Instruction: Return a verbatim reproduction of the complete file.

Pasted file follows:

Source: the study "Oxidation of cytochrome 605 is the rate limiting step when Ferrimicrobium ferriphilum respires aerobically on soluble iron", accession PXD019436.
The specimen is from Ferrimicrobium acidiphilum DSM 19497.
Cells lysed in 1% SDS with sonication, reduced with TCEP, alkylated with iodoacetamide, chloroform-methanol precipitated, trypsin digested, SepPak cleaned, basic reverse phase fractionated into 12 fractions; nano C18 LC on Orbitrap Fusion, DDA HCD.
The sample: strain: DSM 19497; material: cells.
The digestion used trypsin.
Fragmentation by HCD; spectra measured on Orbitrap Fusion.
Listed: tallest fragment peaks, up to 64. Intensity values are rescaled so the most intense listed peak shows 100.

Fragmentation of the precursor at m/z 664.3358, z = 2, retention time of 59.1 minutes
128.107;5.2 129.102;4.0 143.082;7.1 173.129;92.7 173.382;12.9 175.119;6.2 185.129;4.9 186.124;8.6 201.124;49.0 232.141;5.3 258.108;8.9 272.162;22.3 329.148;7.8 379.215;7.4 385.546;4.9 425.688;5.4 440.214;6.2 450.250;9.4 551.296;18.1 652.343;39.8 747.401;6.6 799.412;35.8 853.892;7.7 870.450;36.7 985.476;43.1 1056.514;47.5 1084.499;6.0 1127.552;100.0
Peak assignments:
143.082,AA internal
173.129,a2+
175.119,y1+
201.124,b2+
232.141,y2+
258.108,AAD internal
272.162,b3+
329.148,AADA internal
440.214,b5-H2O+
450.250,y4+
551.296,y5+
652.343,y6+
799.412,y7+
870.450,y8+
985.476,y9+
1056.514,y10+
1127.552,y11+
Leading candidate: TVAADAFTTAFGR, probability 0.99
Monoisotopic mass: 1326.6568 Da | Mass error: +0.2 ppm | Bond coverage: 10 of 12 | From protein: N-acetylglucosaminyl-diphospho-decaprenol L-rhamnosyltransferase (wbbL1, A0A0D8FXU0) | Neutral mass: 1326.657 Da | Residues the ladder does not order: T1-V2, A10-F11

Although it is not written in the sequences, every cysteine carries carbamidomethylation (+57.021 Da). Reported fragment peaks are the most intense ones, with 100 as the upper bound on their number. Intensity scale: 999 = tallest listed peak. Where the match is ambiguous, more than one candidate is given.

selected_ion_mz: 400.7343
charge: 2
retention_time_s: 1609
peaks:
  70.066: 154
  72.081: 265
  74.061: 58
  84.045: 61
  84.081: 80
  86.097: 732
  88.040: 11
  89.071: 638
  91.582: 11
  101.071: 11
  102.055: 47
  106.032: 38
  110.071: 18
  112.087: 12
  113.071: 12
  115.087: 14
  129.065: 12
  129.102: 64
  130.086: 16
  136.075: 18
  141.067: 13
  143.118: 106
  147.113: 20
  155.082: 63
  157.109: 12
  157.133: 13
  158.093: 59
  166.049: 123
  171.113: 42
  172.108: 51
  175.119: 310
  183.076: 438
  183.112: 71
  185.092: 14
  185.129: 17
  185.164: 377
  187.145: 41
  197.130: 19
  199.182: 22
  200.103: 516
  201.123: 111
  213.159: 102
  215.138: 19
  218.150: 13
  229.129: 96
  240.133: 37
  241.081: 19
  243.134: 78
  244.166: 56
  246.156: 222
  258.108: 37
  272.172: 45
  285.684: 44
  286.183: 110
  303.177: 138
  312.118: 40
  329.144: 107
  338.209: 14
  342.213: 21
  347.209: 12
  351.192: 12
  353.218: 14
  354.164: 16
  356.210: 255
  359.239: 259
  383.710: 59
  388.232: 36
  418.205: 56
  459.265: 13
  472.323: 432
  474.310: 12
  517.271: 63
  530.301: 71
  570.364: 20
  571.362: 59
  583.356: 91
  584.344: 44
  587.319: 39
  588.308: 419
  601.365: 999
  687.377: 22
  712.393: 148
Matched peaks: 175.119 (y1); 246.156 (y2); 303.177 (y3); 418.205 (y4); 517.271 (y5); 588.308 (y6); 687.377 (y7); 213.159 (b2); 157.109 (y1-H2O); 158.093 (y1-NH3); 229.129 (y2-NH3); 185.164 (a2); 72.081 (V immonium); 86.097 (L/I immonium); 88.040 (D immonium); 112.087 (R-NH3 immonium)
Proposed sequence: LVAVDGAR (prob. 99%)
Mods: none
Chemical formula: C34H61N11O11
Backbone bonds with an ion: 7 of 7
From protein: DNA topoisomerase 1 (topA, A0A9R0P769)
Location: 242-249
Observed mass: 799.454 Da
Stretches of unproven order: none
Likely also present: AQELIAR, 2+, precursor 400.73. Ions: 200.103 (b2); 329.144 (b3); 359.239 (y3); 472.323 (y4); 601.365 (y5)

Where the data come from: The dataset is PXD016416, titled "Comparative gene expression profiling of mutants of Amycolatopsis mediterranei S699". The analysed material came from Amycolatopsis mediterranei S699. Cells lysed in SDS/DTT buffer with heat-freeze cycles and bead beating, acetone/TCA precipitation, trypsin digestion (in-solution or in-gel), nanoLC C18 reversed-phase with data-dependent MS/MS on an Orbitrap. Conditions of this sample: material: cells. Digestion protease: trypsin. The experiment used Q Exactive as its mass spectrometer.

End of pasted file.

Source: the study "Oxidation of cytochrome 605 is the rate limiting step when Ferrimicrobium ferriphilum respires aerobically on soluble iron", accession PXD019436.
The specimen is from Ferrimicrobium acidiphilum DSM 19497.
Cells lysed in 1% SDS with sonication, reduced with TCEP, alkylated with iodoacetamide, chloroform-methanol precipitated, trypsin digested, SepPak cleaned, basic reverse phase fractionated into 12 fractions; nano C18 LC on Orbitrap Fusion, DDA HCD.
The sample: strain: DSM 19497; material: cells.
The digestion used trypsin.
Fragmentation by HCD; spectra measured on Orbitrap Fusion.
Listed: tallest fragment peaks, up to 64. Intensity values are rescaled so the most intense listed peak shows 100.

Fragmentation of the precursor at m/z 664.3358, z = 2, retention time of 59.1 minutes
128.107;5.2 129.102;4.0 143.082;7.1 173.129;92.7 173.382;12.9 175.119;6.2 185.129;4.9 186.124;8.6 201.124;49.0 232.141;5.3 258.108;8.9 272.162;22.3 329.148;7.8 379.215;7.4 385.546;4.9 425.688;5.4 440.214;6.2 450.250;9.4 551.296;18.1 652.343;39.8 747.401;6.6 799.412;35.8 853.892;7.7 870.450;36.7 985.476;43.1 1056.514;47.5 1084.499;6.0 1127.552;100.0
Peak assignments:
143.082,AA internal
173.129,a2+
175.119,y1+
201.124,b2+
232.141,y2+
258.108,AAD internal
272.162,b3+
329.148,AADA internal
440.214,b5-H2O+
450.250,y4+
551.296,y5+
652.343,y6+
799.412,y7+
870.450,y8+
985.476,y9+
1056.514,y10+
1127.552,y11+
Leading candidate: TVAADAFTTAFGR, probability 0.99
Monoisotopic mass: 1326.6568 Da | Mass error: +0.2 ppm | Bond coverage: 10 of 12 | From protein: N-acetylglucosaminyl-diphospho-decaprenol L-rhamnosyltransferase (wbbL1, A0A0D8FXU0) | Neutral mass: 1326.657 Da | Residues the ladder does not order: T1-V2, A10-F11

Although it is not written in the sequences, every cysteine carries carbamidomethylation (+57.021 Da). Reported fragment peaks are the most intense ones, with 100 as the upper bound on their number. Intensity scale: 999 = tallest listed peak. Where the match is ambiguous, more than one candidate is given.

selected_ion_mz: 400.7343
charge: 2
retention_time_s: 1609
peaks:
  70.066: 154
  72.081: 265
  74.061: 58
  84.045: 61
  84.081: 80
  86.097: 732
  88.040: 11
  89.071: 638
  91.582: 11
  101.071: 11
  102.055: 47
  106.032: 38
  110.071: 18
  112.087: 12
  113.071: 12
  115.087: 14
  129.065: 12
  129.102: 64
  130.086: 16
  136.075: 18
  141.067: 13
  143.118: 106
  147.113: 20
  155.082: 63
  157.109: 12
  157.133: 13
  158.093: 59
  166.049: 123
  171.113: 42
  172.108: 51
  175.119: 310
  183.076: 438
  183.112: 71
  185.092: 14
  185.129: 17
  185.164: 377
  187.145: 41
  197.130: 19
  199.182: 22
  200.103: 516
  201.123: 111
  213.159: 102
  215.138: 19
  218.150: 13
  229.129: 96
  240.133: 37
  241.081: 19
  243.134: 78
  244.166: 56
  246.156: 222
  258.108: 37
  272.172: 45
  285.684: 44
  286.183: 110
  303.177: 138
  312.118: 40
  329.144: 107
  338.209: 14
  342.213: 21
  347.209: 12
  351.192: 12
  353.218: 14
  354.164: 16
  356.210: 255
  359.239: 259
  383.710: 59
  388.232: 36
  418.205: 56
  459.265: 13
  472.323: 432
  474.310: 12
  517.271: 63
  530.301: 71
  570.364: 20
  571.362: 59
  583.356: 91
  584.344: 44
  587.319: 39
  588.308: 419
  601.365: 999
  687.377: 22
  712.393: 148
Matched peaks: 175.119 (y1); 246.156 (y2); 303.177 (y3); 418.205 (y4); 517.271 (y5); 588.308 (y6); 687.377 (y7); 213.159 (b2); 157.109 (y1-H2O); 158.093 (y1-NH3); 229.129 (y2-NH3); 185.164 (a2); 72.081 (V immonium); 86.097 (L/I immonium); 88.040 (D immonium); 112.087 (R-NH3 immonium)
Proposed sequence: LVAVDGAR (prob. 99%)
Mods: none
Chemical formula: C34H61N11O11
Backbone bonds with an ion: 7 of 7
From protein: DNA topoisomerase 1 (topA, A0A9R0P769)
Location: 242-249
Observed mass: 799.454 Da
Stretches of unproven order: none
Likely also present: AQELIAR, 2+, precursor 400.73. Ions: 200.103 (b2); 329.144 (b3); 359.239 (y3); 472.323 (y4); 601.365 (y5)

Where the data come from: The dataset is PXD016416, titled "Comparative gene expression profiling of mutants of Amycolatopsis mediterranei S699". The analysed material came from Amycolatopsis mediterranei S699. Cells lysed in SDS/DTT buffer with heat-freeze cycles and bead beating, acetone/TCA precipitation, trypsin digestion (in-solution or in-gel), nanoLC C18 reversed-phase with data-dependent MS/MS on an Orbitrap. Conditions of this sample: material: cells. Digestion protease: trypsin. The experiment used Q Exactive as its mass spectrometer.